There are also interim solutions to help clean up existing diesel school buses prior to when they can be replaced. Initial testing shows that diesel aftertreatment technologies, such as particulate traps, can be a cost-effective means of reducing emissions from existing diesel vehicles like school buses. Because they have not yet been fully proven to reduce the risks posed to children, in our view, they should not be considered the ultimate solution. They can, however, be a valuable short-term measure. One current barrier to the widespread retrofit of school buses with particle traps is that the traps require the use of low-sulfur diesel fuel (and work best when the fuel has a sulfur content of 15 part per million or less), which is available so far in limited supplies only in Southern California, the San Francisco Bay Area of California, Houston, and New York City. Low-sulfur diesel fuel will be available more widely in the future in order to comply with the rule EPA adopted in December 2000 mandating the sale of lower-sulfur diesel fuel nationally in 2006. This rule is essential to an effective retrofit strategy and must not be weakened or repealed by EPA in the future.

Finally, there are immediate measures available to school districts and bus drivers which may be appropriate in individual situations. Our study reveals that diesel exhaust levels are highest in the rear of the bus and when the windows of the bus are closed. To the extent practicable, therefore, keeping the windows on the bus open and seating children in the front of the bus before filling the rear seats are additional options available to reduce exposures to children riding on diesel school buses.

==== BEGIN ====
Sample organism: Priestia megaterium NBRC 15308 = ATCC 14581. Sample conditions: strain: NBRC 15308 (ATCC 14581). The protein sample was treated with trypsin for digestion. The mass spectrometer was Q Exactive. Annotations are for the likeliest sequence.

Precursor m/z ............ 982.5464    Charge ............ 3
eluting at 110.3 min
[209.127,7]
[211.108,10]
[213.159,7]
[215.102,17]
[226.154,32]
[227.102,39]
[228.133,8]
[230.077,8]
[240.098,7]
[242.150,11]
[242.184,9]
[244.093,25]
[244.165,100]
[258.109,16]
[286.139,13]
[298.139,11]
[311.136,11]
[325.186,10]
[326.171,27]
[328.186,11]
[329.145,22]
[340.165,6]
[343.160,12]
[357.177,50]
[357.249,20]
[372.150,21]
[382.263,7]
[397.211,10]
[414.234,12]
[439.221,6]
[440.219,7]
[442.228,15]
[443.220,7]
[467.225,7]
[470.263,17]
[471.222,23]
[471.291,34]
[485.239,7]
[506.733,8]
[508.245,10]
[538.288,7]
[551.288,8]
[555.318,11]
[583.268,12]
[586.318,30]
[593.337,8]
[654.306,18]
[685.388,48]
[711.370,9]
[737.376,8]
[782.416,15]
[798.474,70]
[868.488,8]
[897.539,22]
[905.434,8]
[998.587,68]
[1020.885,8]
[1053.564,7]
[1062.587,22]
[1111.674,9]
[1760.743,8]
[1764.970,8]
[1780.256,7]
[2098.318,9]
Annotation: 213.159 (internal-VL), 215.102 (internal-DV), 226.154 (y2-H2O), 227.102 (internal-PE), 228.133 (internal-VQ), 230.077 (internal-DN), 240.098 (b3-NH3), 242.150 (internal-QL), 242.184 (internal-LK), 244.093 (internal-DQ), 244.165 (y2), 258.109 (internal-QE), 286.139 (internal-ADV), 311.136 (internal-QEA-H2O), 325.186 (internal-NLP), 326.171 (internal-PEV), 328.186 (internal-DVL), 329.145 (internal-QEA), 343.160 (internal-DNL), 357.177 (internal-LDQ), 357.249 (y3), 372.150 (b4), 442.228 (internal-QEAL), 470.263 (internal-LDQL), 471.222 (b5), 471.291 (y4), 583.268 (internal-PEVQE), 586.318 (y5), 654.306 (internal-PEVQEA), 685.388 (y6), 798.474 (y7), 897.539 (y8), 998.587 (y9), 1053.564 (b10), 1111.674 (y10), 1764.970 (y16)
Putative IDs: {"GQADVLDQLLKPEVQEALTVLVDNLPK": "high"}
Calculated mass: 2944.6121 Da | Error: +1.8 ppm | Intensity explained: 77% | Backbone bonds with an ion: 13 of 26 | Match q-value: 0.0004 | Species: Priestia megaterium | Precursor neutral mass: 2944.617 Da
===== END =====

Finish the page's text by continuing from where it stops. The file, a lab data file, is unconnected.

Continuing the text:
This report is intended to inform parents, educators, school administrators, and federal, state and local policy makers of the hazards children face from exposure to diesel exhaust inside school buses and the cleaner alternatives which are readily available. Our major recommendations to address the risks posed by diesel school buses are:

  1. School districts should immediately modify their purchasing practices to replace aging diesel school buses with cleaner alternative fuel school buses such as natural gas;

  2. Federal, state, and local agencies and legislative bodies should make additional funding available for the purchase of cleaner alternative fuel school buses;